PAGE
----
IDOL Insights: meet Bingo Bass

Welcome to IDOL’s monthly interview series featuring one of our label partners. This month we interviewed London based bass music label, Bingo Bass. Meet the founder, Benjamin Pettit, aka DJ Zinc.

Producer of international acclaim, DJ Zinc hit it big with his 1999 release”138 Trek”, a single that would go on to rank 27th in the UK charts. In collaboration with DJ Hype, he produced the artists Ganja Kru and True Playaz. In the early 2000s, DJ Zinc founded Bingo Beats, a label mainly focused on drum n bass and breakbeat. In 2009, he started Bingo Bass, a sublabel that releases electronic music, to broaden his horizons. Over the years, Bingo Bass has proved to be tenaciously independent in today’s market. In this interview, Benjamin Pettit explains how he managed to remain a reference in his scene, and relevant in the music industry. Though it’s no secret, the key to success is being able to rely on yourself… with a good distributor!

How did Bingo Bass get started and how did it get where it’s at today?

I started Bingo Beats in 2001, with the focus firmly on vinyl. By then, I had been producing and releasing music for 9 years on various labels, but that was the first that I owned on my own. We released mainly breakbeat/garage and dnb until around 2009 then started to release house too – now we release all these and anything else that fits. Since around 2007/8 the focus has shifted to digital sales – we don’t make any vinyl now.

What are the benefits you draw from staying independent? And what are the problems this status represents?

The benefits are being able to make choices freely (no accountants arguing about costs, no A&R people arguing about which tracks to release) and the ability to be nimble. For example, when Covid first came about we could adjust what we were doing immediately.

The problems are having to do all the boring stuff ourselves, having to stay on top of schedules etc. I mess up loads of stuff but we always work it out.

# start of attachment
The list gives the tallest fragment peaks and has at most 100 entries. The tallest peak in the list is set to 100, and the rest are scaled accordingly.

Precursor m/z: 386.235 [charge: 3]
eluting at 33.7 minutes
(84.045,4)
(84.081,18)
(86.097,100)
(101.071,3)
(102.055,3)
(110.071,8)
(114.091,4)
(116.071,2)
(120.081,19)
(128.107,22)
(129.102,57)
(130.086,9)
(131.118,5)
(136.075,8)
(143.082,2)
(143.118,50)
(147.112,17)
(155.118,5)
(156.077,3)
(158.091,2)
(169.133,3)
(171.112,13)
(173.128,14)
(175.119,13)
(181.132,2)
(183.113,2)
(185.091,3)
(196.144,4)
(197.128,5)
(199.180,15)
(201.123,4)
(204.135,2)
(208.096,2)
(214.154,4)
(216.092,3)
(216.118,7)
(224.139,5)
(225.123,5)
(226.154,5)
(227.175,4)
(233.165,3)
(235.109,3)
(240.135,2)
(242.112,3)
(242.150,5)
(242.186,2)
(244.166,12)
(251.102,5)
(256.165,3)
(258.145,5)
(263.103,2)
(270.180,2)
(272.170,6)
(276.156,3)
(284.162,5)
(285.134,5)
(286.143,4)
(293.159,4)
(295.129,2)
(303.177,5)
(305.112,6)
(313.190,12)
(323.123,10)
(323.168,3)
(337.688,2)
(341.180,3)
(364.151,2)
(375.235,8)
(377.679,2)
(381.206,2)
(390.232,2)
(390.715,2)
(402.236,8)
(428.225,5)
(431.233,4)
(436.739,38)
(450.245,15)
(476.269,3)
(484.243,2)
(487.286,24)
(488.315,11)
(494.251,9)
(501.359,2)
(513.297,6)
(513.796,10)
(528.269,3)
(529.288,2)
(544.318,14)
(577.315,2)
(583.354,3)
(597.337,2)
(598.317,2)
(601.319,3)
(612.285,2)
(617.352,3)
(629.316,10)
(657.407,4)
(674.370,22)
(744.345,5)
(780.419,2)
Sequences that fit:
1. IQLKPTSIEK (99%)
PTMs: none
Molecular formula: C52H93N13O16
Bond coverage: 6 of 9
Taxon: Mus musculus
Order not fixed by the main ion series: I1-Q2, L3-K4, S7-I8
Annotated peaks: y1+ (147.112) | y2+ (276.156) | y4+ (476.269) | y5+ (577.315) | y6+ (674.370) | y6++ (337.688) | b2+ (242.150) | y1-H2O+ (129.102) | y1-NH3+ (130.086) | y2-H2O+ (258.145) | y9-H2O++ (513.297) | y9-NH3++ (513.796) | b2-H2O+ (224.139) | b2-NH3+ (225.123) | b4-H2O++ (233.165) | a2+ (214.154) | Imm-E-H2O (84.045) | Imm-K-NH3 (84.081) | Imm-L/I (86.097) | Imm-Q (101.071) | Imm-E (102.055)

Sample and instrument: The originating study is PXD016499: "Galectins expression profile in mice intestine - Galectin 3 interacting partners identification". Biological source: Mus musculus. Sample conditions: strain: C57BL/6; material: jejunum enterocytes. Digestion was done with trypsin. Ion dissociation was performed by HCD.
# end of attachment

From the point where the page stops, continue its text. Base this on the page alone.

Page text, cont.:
What have been your highs and lows of running your own label as an artist yourself?

The lows are that I don’t have a label team around me, like someone helping with social posts or whatever, but the highs far far outweigh the lows. Being able to decide what is released and when, how much to spend on promo, all that kind of stuff works well for me. And when you do it yourself you aren’t worried that if you are dropped you’ll flop – I think you get a sense of self assurance from being independent.

How important is the support structure when you’re a small label?

I get support running the label from my manager, then sometimes pay consultants to make assets for socials… Other than that the support comes from IDOL: having music delivered correctly by IDOL and knowing that they have good relationships with the DSPs is very important. I have released music via Distrokid so I understand that method – but I think having a good distributor is definitely the best route.

You have remained relevant throughout your illustrious career. What’s the secret?

Hmmm such a good question – I’ve pondered for years and years why some bands or artists disappear after a few years, why people often write their best music in the first 5 years of their careers, and although there are a few theories and considerations, I still don’t really know.

I’ve been motivated by different things as time has gone by, initially by aiming to make music that would fit in with the scene I wanted to be involved in, then later experimenting with different genres.

I find it such a challenge to make music, but really enjoy the challenge. I still watch production tutorials every day and can’t see myself losing interest in it for a while yet!

I guess one thing is that if I get bored of a sound or scene I find something that I’m really into and pursue that, rather than flogging a dead horse!

Why do you think Independence Is A Strength?

Independence is a strength because if you’re the only link there can’t be any weak links.
I’ve seen people have their career derailed because an A&R has left the label they signed to, because the label postponed their release for 18 months to avoid clashing with other acts on the same label, by labels mismanaging releases. It’s kind of scary but very liberating to know that you only have to rely on yourself, and your distro!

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